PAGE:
Are you ready? Let’s go!

* Your rivals definitely cheated.

 

Texas’ recruiting director Bryan Carrington undergoes successful surgery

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One non-playing member of the Texas Longhorns football program is recovering from a surgical procedure a few months in the making.

During summer camp last year, Bryan Carrington was injured in a car wreck.  In a lengthy Twitter post Tuesday morning, Carrington explained that he recently underwent surgery to repair damage to his hips.  Per Carrington, he “tore both of my labrums that surround my hips” in that automobile accident.

Despite the injuries, Carrington continued his duties as the recruiting director for the Longhorns.  The staffer stated that he had “postponed my surgery until after the February signing period.”

I’ve been sleeping in and out and on medication for the last 24 hours, so I apologize I haven’t made an update sooner. Long story short, when I was 13, I broke both of my hips, also dislocating the right. Doctors put one screw into my left hip and two in my right hip. After an 18-week rehab, I was fully healed and free of any complications. I went on to letter in four sports in high school. This past August I was in a car accident that gave me a plethora of complications. It tore both of my labrums that surround my hips, which was painful and made me very unstable standing or sitting. I had trouble positioning myself to be comfortable when sitting, laying down or driving. I couldn’t stand or sit for long periods of time without pain and discomfort. I basically felt immobile and handicapped in my lower extremities.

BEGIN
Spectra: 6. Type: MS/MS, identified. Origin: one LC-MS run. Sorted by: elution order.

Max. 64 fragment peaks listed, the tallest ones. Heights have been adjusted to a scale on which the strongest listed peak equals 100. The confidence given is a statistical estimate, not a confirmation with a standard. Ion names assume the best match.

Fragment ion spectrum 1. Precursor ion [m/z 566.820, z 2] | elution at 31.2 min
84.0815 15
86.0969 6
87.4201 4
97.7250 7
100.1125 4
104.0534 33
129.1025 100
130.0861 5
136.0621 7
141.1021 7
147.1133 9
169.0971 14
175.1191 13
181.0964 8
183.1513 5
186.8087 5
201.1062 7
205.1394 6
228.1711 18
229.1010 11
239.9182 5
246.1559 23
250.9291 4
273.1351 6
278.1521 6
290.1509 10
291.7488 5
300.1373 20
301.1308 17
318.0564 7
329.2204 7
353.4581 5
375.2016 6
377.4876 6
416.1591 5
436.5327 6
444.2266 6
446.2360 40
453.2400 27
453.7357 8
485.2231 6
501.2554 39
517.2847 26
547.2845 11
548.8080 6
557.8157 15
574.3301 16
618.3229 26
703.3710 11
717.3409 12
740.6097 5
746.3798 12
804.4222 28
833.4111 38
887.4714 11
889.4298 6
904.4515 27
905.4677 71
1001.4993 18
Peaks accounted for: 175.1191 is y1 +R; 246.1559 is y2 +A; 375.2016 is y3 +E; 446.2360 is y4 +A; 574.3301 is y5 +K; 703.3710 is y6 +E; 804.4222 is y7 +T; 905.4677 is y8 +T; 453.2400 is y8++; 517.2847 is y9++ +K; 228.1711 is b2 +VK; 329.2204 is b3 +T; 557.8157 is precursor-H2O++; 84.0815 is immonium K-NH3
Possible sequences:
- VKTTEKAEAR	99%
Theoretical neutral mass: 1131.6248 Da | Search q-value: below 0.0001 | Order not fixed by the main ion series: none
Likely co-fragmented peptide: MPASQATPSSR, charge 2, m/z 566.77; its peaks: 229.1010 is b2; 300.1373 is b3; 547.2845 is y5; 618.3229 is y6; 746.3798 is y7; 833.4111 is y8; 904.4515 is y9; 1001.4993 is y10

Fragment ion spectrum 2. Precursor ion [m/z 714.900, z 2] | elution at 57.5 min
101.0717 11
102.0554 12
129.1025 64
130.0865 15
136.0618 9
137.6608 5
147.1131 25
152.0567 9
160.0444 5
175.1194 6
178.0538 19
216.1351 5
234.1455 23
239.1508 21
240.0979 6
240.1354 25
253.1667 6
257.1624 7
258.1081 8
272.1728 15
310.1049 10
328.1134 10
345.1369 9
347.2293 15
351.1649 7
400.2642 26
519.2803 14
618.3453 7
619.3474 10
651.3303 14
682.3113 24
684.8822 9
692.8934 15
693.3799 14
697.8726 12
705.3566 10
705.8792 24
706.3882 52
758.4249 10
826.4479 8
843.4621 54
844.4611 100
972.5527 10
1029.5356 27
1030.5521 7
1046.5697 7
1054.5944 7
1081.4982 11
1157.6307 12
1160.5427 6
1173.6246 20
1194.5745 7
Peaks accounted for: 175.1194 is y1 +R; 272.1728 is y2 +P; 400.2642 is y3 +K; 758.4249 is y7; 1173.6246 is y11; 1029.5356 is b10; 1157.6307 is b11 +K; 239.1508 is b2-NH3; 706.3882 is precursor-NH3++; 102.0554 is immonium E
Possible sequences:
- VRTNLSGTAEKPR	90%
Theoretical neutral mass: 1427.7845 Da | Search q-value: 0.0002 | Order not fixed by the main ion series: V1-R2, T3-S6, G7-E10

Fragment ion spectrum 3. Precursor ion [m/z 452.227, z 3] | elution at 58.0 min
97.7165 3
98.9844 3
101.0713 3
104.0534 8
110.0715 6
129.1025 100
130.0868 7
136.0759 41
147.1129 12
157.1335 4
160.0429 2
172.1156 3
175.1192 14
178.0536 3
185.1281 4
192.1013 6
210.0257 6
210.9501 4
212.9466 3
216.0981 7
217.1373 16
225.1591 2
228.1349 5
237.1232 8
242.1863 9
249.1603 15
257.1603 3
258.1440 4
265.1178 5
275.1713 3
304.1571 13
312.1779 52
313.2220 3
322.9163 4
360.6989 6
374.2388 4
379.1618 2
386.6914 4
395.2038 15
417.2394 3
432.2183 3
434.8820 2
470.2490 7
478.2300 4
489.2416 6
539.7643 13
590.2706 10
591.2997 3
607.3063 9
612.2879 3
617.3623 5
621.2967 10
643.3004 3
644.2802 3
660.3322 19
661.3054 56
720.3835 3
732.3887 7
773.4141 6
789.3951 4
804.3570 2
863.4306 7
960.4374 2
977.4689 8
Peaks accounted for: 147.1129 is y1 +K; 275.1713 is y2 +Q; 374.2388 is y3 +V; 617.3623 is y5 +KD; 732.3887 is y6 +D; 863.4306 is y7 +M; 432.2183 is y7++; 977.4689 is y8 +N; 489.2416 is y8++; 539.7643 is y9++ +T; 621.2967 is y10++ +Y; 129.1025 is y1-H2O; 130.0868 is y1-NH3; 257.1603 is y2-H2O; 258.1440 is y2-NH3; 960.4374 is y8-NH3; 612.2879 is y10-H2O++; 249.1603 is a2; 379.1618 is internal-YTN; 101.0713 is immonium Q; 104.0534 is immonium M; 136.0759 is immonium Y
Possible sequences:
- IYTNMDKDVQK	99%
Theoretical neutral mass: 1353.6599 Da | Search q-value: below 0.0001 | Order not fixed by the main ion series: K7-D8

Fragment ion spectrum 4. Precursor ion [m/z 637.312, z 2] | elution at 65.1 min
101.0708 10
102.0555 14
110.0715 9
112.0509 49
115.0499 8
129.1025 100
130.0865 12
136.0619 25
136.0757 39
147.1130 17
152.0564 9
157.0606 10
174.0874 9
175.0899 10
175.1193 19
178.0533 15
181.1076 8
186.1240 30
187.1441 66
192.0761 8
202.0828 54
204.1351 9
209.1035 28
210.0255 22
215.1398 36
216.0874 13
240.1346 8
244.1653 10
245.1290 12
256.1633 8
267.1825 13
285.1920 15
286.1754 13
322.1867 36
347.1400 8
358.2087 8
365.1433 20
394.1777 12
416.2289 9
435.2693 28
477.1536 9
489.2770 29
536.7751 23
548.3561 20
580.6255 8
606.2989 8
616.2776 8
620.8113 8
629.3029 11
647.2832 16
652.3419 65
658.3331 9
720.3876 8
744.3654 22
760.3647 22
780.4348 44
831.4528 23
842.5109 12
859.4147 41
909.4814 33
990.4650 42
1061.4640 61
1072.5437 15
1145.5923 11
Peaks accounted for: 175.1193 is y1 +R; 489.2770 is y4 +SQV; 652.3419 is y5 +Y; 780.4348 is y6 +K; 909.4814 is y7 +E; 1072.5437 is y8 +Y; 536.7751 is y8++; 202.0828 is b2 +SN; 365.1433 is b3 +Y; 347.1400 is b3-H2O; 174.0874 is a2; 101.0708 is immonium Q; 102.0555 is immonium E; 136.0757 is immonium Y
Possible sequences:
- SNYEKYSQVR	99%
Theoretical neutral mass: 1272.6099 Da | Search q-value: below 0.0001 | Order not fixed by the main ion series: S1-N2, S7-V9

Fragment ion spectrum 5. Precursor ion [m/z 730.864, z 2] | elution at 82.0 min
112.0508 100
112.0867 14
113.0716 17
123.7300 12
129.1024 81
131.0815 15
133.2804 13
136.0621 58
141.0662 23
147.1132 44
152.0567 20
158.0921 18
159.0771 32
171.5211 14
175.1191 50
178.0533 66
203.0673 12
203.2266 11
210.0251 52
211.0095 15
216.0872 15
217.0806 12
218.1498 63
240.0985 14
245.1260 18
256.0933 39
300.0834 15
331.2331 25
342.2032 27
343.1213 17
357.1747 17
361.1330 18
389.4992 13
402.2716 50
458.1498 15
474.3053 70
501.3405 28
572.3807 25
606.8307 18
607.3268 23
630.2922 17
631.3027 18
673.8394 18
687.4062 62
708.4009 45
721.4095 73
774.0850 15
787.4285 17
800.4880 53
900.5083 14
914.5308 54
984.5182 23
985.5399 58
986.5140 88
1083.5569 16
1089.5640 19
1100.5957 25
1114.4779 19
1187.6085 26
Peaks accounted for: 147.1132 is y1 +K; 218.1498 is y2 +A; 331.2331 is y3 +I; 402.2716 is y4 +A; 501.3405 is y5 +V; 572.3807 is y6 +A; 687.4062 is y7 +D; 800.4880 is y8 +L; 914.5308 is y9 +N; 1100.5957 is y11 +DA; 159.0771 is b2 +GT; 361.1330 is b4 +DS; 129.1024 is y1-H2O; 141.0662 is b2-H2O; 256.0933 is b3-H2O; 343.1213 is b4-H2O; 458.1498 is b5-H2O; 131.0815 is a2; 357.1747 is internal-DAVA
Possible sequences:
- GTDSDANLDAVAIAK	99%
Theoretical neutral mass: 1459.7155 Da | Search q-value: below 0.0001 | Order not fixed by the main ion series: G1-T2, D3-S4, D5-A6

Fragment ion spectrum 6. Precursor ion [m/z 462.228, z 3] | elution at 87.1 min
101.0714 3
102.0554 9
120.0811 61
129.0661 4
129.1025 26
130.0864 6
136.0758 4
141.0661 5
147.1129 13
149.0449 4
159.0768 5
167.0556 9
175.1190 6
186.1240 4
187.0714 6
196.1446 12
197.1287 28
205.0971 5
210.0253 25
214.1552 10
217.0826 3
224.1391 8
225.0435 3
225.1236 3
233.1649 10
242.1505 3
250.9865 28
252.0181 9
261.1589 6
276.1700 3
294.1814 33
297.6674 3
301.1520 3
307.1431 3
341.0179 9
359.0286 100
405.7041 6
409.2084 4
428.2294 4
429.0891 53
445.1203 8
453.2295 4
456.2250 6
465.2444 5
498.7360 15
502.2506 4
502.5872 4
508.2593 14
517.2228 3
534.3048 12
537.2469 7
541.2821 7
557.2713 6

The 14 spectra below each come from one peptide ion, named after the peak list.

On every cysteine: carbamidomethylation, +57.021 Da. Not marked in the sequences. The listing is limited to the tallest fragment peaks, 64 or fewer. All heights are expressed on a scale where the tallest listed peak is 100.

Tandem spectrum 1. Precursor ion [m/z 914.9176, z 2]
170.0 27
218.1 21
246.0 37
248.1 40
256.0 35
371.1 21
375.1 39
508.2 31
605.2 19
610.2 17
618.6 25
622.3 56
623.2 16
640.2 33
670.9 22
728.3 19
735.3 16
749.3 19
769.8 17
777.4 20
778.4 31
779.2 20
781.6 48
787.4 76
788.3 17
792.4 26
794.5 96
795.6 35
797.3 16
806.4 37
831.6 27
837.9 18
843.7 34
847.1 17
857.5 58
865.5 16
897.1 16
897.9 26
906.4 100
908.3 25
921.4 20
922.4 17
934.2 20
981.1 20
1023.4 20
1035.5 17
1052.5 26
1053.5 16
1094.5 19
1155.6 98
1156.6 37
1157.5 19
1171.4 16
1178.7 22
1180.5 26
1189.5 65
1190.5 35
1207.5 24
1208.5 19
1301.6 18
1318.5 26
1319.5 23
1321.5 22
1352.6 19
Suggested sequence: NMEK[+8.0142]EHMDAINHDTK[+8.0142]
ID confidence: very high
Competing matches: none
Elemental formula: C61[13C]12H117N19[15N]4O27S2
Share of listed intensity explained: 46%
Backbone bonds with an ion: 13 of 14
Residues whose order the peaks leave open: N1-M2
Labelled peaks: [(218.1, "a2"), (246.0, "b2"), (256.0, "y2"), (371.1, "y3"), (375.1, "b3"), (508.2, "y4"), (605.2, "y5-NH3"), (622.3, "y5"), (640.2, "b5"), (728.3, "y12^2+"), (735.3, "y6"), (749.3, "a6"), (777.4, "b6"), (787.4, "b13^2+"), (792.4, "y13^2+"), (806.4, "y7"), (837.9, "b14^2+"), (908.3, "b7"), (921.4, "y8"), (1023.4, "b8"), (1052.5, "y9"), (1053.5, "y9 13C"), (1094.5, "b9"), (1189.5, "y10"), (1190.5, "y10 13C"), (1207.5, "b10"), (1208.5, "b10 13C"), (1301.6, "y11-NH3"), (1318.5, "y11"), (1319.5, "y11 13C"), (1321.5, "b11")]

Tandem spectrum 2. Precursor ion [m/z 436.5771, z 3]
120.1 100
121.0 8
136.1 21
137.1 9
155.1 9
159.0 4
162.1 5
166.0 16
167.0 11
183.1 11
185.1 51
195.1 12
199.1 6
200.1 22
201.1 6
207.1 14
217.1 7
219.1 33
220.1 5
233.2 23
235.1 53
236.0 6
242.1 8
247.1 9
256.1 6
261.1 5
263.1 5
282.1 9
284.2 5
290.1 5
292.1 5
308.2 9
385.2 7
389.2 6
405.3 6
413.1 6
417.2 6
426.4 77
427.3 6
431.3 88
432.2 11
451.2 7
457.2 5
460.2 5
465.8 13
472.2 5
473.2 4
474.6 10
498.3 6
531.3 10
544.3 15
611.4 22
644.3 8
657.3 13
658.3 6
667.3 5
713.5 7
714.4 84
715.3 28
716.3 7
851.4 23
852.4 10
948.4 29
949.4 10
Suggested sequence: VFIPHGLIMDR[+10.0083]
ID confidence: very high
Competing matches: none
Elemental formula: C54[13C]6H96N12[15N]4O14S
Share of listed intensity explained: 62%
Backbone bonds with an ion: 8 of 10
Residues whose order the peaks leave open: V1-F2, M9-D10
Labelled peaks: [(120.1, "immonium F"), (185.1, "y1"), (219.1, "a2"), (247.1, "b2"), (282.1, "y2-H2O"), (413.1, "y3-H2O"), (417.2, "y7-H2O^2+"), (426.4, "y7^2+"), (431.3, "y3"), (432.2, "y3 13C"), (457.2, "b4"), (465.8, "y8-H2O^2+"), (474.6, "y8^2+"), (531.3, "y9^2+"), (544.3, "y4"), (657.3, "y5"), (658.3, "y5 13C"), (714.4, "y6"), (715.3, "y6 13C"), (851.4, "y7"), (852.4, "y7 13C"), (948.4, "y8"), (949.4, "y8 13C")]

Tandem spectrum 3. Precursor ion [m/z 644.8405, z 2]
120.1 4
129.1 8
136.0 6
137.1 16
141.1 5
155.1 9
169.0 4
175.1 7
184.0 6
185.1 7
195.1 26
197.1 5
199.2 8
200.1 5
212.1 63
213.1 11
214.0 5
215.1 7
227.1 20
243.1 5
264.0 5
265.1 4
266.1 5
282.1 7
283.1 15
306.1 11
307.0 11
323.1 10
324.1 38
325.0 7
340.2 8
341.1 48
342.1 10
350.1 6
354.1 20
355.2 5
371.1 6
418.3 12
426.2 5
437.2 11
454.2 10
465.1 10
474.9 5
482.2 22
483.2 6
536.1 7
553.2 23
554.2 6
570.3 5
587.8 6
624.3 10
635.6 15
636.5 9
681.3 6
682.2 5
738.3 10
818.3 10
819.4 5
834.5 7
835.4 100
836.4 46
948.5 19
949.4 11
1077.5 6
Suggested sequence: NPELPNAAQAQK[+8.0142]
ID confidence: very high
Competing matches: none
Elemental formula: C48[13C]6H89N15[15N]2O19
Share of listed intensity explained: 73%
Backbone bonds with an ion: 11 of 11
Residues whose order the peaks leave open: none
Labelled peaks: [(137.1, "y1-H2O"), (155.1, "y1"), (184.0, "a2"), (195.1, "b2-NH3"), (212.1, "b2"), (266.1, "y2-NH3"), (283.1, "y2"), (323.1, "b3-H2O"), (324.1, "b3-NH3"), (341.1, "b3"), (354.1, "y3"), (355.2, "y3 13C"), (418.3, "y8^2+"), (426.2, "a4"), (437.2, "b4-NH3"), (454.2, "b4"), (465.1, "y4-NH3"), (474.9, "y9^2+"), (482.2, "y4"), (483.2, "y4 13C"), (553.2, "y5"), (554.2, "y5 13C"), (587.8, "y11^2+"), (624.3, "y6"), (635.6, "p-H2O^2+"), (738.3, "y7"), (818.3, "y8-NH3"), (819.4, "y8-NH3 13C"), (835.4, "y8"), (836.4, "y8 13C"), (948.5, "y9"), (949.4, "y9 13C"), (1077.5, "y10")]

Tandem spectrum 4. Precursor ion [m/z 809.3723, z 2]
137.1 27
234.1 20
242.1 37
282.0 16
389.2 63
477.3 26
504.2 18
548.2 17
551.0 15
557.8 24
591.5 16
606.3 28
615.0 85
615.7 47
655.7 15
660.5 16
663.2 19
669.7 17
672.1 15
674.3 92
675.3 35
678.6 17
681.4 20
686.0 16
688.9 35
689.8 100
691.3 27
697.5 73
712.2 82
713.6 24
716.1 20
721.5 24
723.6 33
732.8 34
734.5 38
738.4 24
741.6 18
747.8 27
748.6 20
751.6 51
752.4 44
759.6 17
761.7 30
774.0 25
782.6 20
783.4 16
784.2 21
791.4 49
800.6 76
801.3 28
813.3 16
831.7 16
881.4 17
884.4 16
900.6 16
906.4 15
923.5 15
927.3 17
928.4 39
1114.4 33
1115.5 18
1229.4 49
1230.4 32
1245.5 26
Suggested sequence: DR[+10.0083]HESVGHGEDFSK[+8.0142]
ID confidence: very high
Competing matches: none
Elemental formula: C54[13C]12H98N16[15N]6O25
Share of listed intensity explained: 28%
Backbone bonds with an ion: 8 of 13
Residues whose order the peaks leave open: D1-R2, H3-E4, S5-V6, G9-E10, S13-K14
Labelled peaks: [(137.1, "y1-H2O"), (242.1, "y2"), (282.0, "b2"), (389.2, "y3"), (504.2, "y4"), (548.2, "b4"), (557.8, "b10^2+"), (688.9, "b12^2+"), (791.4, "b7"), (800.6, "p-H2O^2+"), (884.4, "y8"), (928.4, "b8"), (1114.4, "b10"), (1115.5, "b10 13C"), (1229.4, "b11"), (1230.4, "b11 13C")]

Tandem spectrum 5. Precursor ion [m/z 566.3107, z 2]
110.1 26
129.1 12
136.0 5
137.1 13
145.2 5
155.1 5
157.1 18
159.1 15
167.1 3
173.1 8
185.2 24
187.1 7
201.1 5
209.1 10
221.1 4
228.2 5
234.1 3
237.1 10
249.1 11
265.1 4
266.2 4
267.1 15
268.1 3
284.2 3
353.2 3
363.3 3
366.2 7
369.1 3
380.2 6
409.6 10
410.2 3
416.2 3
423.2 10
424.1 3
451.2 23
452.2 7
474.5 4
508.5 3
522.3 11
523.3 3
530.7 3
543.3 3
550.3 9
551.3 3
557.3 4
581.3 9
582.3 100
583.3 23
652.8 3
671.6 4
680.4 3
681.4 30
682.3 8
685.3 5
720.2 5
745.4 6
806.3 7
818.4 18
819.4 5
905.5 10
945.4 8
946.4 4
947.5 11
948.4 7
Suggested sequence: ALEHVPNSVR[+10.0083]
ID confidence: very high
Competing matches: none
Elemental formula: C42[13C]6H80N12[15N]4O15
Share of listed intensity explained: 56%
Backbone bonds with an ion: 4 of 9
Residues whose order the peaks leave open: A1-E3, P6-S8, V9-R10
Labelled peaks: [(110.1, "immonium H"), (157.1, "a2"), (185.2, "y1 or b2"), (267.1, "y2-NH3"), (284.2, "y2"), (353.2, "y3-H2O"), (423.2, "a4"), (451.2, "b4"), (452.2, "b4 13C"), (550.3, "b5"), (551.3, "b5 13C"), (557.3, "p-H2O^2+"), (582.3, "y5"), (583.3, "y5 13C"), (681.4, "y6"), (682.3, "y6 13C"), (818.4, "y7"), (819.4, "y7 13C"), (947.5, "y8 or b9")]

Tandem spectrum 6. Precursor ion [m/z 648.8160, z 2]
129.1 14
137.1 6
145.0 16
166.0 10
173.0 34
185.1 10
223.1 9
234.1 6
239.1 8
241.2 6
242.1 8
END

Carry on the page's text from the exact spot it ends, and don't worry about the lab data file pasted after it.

“Similarly to athletes, I fought through the pain, discomfort, psychological and emotional stress for the [duration] of the season and postponed my surgery until after the February signing period. Yesterday, I had hip arthroscopy on my right leg with labral repair and osteoplasty to remove the impingements. Despite the hardships, I remain positive and in good spirits. I’ll be back better than ever. Thanks again.

Carrington was hired away from Houston not long after Tom Herman was named head coach in November of 2016.  This past National Signing Day, Texas Longhorns football finished with the top-ranked class in the Big 12 and the No. 9 group nationally on the 247Sports.com composite board.

Clemson, Georgia to open 2021 season in Charlotte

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The good news is that the rivalry between Clemson and Georgia will resume earlier than previously anticipated.  The not-so-good news?  It’ll be played off-campus.